F10 Launch Studio

I’ve been using F10 Launch Studio a bit. While I think the concept is very solid, there are some issues with the interface that prevent me from using it full time.

1. The order of the groups cannot be rearranged. Why?

2. Items cannot be sorted into rows – they can be ordered, but that order is used for a continuous left-right, top-bottom layout. This makes it hard to subdivide a group. For example, the Internet pane would much more useful if I could create several rows (or columns) in which similar items were placed.

Row A: Browsers – OmniWeb | Mozilla | Safari | iCab | Opera
Row B: Chat clients – iChat AV | Proteus | AIM | Fire
Row C: FTP/SSH – RBrowser | Transmit
Row D: P2P – Poisoned | XNap | mlMac
Row E: Misc. Utilities – URL Manager Pro | Safari Bookmark Exporter

I imagine one of the problems the designers encountered was with icon sizing and horizontal scrolling – the app is designed to offer scalable icon sizes and ONLY vertical scrolling, a la iPhoto. This would create a problem if a group of icons were confined to one row. The solution: limit the maximum icon size when using grouped rows!

One of the features I’ve found very useful is the hot-corner activation – I’d like to see the corner be used to both show AND hide the launch window, saving a bit of mousing if it is accidentally activated.

I think these changes would make a good product great. Then again, what do I know?

File copying UI

Having used Gnome a bit, one of the features I found much to my liking was the method used to show the progress of file copying. Rather than using a chunky, clutterific progress window, the file’s icon label updates (in real-time) the filesize until the copy is complete. On completion, the filename is displayed as normal.

I think this would be a welcome addition to OS X. A number of the Eazel people who created Nautilus are (back, in some cases) at Apple. They may well have ideas about how to improve this feature, possibly taking advantage of the graphical features of Quartz to give the user additional visual feedback. Perhaps a gradual fade-in of the icon?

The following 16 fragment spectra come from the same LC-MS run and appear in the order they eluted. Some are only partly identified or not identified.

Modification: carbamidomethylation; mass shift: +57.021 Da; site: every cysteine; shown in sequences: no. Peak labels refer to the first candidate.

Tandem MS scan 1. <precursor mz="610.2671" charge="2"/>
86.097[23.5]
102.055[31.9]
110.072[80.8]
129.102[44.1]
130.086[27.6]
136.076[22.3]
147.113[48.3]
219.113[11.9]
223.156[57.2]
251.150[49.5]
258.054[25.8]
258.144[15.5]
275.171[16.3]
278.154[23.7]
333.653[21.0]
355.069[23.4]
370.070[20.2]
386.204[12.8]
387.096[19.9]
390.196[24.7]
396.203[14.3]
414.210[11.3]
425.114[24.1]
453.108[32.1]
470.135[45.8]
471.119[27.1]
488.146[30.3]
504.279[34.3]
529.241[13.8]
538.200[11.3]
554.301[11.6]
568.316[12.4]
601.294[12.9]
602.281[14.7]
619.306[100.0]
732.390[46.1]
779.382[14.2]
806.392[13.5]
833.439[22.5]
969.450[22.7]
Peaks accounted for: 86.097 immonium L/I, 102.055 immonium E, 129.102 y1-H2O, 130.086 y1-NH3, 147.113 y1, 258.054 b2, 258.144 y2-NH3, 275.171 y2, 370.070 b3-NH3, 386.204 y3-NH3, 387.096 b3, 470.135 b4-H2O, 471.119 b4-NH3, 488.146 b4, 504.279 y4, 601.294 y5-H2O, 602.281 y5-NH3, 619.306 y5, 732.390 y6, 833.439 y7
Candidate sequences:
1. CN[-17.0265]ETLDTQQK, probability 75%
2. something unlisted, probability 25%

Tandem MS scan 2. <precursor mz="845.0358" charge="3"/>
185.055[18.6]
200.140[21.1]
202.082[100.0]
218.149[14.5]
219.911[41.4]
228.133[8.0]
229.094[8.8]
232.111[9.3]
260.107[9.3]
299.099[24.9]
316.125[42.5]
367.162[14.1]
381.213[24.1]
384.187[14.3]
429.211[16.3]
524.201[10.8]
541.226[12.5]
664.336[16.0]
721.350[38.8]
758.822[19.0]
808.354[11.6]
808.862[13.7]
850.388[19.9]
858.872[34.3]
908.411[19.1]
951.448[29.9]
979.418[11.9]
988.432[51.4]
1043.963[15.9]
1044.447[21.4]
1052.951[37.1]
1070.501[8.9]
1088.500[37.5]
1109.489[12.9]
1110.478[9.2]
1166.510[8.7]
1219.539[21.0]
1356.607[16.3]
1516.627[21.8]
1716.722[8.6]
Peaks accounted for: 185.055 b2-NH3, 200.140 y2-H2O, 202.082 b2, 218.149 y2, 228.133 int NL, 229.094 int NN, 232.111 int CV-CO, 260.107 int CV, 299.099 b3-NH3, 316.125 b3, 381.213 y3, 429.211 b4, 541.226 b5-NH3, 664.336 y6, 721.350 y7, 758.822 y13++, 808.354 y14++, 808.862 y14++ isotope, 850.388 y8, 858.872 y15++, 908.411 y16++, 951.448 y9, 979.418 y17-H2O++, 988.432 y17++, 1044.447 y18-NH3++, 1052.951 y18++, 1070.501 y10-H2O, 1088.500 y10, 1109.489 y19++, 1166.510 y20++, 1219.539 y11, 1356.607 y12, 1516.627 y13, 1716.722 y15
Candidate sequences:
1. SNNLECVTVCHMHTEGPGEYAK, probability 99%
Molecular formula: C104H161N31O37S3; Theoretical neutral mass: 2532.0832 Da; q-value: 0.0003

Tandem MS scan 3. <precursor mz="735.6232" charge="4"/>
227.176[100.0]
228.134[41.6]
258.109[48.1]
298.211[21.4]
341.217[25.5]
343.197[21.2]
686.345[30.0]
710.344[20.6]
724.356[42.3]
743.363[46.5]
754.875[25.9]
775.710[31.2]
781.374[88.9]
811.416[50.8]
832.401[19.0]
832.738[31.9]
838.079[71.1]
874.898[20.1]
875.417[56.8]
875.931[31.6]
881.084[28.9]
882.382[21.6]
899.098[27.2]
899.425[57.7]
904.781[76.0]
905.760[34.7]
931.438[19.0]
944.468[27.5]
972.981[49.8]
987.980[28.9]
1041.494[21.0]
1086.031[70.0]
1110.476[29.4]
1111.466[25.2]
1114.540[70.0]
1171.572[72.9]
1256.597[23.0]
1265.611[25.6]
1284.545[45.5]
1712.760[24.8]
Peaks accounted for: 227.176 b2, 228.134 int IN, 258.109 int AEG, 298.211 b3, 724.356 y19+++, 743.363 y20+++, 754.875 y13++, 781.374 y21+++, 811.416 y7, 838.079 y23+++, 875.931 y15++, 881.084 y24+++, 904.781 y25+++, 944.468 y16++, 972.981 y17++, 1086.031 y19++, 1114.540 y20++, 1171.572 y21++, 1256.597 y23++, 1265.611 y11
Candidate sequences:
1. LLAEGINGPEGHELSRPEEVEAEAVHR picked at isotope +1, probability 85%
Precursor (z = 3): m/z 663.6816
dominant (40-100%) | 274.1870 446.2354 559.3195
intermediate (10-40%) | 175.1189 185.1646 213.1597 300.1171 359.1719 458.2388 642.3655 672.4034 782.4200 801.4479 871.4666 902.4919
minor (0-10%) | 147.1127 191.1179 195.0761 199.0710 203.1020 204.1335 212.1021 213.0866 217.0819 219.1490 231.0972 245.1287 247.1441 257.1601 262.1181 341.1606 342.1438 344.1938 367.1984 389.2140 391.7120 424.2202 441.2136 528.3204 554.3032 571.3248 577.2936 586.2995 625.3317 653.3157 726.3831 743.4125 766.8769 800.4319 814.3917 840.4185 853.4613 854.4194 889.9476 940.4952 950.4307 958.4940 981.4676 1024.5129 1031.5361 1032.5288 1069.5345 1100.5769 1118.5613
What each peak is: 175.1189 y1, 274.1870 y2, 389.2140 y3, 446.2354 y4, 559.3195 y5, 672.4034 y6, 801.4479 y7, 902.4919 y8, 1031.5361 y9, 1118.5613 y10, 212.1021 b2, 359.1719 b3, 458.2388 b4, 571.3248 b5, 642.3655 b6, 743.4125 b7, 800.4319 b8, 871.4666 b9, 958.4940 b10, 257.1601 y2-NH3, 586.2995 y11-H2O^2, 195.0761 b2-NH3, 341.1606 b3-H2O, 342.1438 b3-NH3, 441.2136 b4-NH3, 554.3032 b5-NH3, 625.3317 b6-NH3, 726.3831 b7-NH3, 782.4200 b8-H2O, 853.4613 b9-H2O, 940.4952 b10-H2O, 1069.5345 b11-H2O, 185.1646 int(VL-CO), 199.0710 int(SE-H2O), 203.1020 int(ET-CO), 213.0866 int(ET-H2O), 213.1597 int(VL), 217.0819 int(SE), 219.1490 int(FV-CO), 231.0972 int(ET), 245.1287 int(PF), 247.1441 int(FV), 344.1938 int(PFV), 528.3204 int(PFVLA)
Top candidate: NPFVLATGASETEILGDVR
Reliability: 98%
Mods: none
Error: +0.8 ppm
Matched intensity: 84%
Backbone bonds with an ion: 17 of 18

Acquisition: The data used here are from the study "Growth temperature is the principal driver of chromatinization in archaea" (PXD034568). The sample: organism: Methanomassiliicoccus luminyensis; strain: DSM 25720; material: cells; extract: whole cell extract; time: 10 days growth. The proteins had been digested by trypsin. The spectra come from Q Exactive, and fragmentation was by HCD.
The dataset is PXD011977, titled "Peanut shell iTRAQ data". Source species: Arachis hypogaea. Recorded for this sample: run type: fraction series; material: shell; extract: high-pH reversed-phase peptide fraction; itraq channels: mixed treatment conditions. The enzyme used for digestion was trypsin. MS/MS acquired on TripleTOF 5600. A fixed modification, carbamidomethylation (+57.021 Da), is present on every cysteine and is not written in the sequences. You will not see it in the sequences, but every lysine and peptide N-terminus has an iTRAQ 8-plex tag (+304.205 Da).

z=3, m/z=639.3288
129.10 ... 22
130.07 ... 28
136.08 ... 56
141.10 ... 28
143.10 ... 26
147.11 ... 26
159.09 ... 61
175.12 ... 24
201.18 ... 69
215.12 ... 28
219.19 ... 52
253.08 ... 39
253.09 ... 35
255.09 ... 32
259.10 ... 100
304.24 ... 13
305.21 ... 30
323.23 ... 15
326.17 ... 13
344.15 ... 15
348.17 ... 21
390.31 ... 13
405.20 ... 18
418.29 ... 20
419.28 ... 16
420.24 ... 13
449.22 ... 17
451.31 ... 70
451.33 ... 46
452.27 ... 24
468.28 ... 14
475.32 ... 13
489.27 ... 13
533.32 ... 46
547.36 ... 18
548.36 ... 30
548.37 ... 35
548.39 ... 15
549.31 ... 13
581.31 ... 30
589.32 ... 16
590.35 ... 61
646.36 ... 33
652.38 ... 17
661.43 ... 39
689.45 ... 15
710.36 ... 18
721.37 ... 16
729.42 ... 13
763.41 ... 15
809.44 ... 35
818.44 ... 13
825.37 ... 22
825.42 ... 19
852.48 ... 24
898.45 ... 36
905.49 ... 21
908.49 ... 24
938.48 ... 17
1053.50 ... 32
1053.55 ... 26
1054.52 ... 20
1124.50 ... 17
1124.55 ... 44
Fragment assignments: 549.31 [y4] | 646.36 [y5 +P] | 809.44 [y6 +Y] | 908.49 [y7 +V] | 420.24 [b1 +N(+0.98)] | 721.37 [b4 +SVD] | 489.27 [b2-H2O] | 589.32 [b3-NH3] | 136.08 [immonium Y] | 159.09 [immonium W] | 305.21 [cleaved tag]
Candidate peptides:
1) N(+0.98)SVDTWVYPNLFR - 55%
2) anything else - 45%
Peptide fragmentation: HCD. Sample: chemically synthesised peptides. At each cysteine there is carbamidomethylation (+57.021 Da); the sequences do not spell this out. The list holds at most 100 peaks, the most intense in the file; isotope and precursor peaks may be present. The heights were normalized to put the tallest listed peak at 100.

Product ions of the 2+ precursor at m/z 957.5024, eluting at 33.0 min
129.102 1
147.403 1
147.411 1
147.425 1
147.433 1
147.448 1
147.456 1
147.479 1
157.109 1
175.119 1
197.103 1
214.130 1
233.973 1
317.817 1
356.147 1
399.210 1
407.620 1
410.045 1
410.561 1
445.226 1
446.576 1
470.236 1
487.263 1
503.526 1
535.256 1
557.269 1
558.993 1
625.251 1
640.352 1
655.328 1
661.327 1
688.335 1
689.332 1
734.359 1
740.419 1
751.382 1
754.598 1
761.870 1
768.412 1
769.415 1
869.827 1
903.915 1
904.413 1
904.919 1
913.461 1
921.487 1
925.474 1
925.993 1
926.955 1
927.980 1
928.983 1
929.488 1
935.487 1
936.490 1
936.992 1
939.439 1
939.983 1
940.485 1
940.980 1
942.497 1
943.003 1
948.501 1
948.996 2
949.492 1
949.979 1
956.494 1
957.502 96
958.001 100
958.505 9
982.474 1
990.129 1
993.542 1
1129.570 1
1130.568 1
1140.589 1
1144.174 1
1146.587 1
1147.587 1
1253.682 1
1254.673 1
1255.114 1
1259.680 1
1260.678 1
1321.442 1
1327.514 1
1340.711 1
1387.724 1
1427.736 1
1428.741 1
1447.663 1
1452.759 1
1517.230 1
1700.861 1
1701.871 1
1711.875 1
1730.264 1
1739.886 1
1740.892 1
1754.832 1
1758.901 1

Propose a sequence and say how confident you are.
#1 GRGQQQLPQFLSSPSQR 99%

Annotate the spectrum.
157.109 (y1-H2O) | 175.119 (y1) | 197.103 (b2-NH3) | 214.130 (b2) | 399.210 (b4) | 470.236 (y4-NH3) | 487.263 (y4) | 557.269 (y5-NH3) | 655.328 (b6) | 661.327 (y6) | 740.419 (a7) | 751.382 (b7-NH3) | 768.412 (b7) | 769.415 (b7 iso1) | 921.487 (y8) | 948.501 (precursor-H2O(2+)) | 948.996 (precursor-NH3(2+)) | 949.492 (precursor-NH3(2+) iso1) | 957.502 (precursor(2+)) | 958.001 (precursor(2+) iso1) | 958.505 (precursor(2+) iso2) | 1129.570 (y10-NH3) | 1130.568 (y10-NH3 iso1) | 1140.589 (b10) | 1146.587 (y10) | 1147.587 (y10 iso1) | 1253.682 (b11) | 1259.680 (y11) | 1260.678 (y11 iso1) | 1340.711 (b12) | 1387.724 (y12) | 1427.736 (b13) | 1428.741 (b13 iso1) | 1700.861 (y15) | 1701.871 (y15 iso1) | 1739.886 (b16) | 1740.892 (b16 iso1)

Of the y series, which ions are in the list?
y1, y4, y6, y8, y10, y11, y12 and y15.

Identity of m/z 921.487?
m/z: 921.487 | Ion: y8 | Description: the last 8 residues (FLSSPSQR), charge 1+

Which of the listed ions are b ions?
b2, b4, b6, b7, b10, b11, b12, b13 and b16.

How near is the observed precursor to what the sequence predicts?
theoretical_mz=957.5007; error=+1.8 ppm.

I would not advocate using this method in all cases – it is best used ONLY for file copies initiated in the actual file manager. Downloads started from FTP clients or browsers would have no easy way to indicate that a download has begun as requested. This is how it works in Nautilus/Gnome.

In this corner . . .

I have been using Greg Schueler’s CornerClick on my iMac. An interesting implementation of Fitts’ Law. While it is true that the corners of the screen have infinite depth, there are only four of them. Using modifier keys is a good way to expand the manipulation possibilities, but forces the user to remember the key combinations. CornerClick used in conjunction with the upcoming 10.3 release with Expose might greatly alleviate the need to use the Dock.

In A Silent Way

The Complete In A Silent Way Sessions is great as music and as a way of seeing the direction that so many of the musicians involved in the recordings would go on their own. The early sounds of Weather Report (Wayne Shorter and Joe Zawinul), the Mahavishnu Orchestra (John McLaughlin), Chick Corea’s Return to Forever, and Tony Williams’ Lifetime, and Herbie Hancock’s Mwandishi (not to mention Miles Davis’ own groups of the early ’70s) are all heard on these tracks.

IE6 and JavaScript

Just when you think you have a problem solved (pop-up window navigation), IE6 comes along and screws it up.

<a href=javascript: history.back()">Back</a>

Does not seem to want to work. At all. Regardless of syntax.

As for why, it would appear to relate to this securityfocus.com listing. Rather than FIXING it, they disabled the code. FABOO!!

I’d appreciate anyone correcting me if I’m wrong in saying that this is Microsoft’s fault.

Letter s p a c i n g

According to Apple’s documentation, Safari 1.0 supports the letter-spacing property. Unfortunately, this is one of the tables which Dave Hyatt rightly pointed out as giving a view of breadth, but not of depth. Something about the CSS we are using causes the property to be ignored.

Cursives! Foiled again

The installation of Safari (version 1.0) on my iMac does not render the text beneath my weblog title in the system cursive font, as specified by my CSS. This is somewhat ironic as my iMac is the machine my weblog is actually on. D’oh.

Other installations of Safari on our home network render it as they should. Very odd. Also, OmniWeb (4.5b3) on my iMac renders it fine! It uses WebCore too, so this is somewhat befuddling.

Safari lacks the detailed font configuration of Mozilla and IE5, making this an irritant of greater size than it should be. I have tried flushing the user and system caches w/Cocktail and resetting Safari, all to no avail. Google searching has revealed nothing as yet.

Unsupported CSS in Safari 1.0

It appears that Safari does not support the text-decoration property within a span that is set to display: none until hovered (on which it is set to display: block, a la Eric Meyer’s css/edge).

I’ll post the files which revealed this issue in a day or two.

I also have seen some problems with the word-spacing property, which is supported, according to the MacEdition CSS2 support table.